What has the industry reaction to your book been -- public and private?

They are not happy about it. There was an editorial in a restaurant industry trade journal and one in a meatpacking journal that was very critical of me and the book. But so far there have been no subpoenas -- which is, seriously, a very nice thing! So far no major errors or serious misstatements of fact have been pointed out. It has been a more personal critique of me and of my arguments rather than what I based them on. That's totally fair game for them.

Have you been following the Foot and Mouth disease news in the UK?

It's a disaster, an absolute disaster. The fact that the UK has been at the center of both of these outbreaks [Foot and Mouth disease and BSE, or 'Mad Cow Disease'] is tragic and incredible and unnecessary. They've followed our example in terms of centralization and industrialization of their livestock practices. Fundamentally, if you're looking at E. coli, or Mad Cow Disease or Foot and Mouth, you're looking at a centralized and industrialized system that is ideal for spreading these things far and wide. God knows what other pathogens may emerge and spread through the system. In the UK they've gone from about 1,400 to 400 slaughterhouses in the last 10 years. When animals travel greater distances, and they all get slaughtered in the same place, the sick ones can more easily contaminate the healthy ones.

I'm not a vegetarian but, having been in these plants and feedlots and processing facilities, I'm very angry about how the big agribusiness companies are producing our meat. I've thought about [being vegetarian] and I think there are very strong arguments for it, not just on the more selfish health-oriented grounds, but really on ethical, moral grounds. I have friends who are ranchers. I don't know. There are glutamate receptors in our taste buds, which are clearly linked to the consumption of meat. For me, the important thing is some kind of connection to what you are doing, some kind of respect, and somehow affording a sense of dignity to these creatures that we have co-existed with for thousands of years. Our current system doesn't do this. People have so little idea of how cattle and hogs and poultry are being raised and slaughtered. For me it was really important to let them know. You can read the book and become vegetarian, or keep eating meat, but you really should know where your food is coming from, and we don't. We're such a suburban urbanized nation that's completely cut off from any sense of this.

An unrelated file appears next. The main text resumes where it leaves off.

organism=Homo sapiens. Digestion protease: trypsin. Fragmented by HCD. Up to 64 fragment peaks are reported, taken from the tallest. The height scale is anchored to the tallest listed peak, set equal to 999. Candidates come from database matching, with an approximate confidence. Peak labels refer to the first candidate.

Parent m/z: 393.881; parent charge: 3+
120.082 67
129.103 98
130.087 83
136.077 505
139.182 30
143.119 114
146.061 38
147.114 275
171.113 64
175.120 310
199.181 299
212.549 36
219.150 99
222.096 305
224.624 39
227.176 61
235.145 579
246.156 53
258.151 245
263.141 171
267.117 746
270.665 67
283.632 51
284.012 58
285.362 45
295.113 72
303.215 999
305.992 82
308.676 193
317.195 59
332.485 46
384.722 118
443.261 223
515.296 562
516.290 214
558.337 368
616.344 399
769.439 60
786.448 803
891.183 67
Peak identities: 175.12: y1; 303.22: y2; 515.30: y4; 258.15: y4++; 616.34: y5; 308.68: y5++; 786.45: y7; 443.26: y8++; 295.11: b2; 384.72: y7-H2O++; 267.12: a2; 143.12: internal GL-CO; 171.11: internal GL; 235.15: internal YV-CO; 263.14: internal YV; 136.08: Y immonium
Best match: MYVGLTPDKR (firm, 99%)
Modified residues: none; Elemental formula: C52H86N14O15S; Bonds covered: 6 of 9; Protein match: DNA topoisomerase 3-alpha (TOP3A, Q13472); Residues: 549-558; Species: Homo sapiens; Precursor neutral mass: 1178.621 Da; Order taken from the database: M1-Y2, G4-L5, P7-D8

What we've done, feeding meat to ruminants, and making animals into factory products is a very strange thing.

No LogoIt is. It comes out of this worship of science. The Eisenhower era was the great flowering of it but it had antecedents going back 100 years. It's this whole worship of science and belief and faith in technology without any other moral consideration or ballast that has doubt or questions, or says there are other ethical imperatives besides efficiency and science.

It's horrible what's been done to livestock. We could just go on and on. The antibiotics in the feed -- not to cure them of any illness, but just to increase their growth rate.

In Europe, I think it's leading to a fundamental reexamination of the system. In Germany they're way ahead. The official policy of the government is the de-industrialization of agriculture. In the UK people are really beginning to debate these issues. I just hope in the U.S.A. it's not going to take some kind of disaster to force us to think about these issues. It would be great if we could take action and think about it all without having a huge outbreak of some kind that causes loss of life or really hurts our ranchers and farmers. But you never know -- it's human nature to do nothing until we're forced to.

My book is going to come out in the UK in April with a different subtitle: Fast Food Nation: What the All-American Meal is Doing to the World. [Between the U.S.A. and the UK] there seems to be a common language, but very different literary cultures and writers. Oddly enough, a year and a half ago when I was working on it, I felt more confident that there would be people [in the UK] who would be concerned about these issues. Now that there's been this response in the U.S.A., I'm wondering what'll happen over there.

Do you think that any of the large companies involved will see things differently and reorganize the meat processing systems, or, does it have to be a grassroots campaign?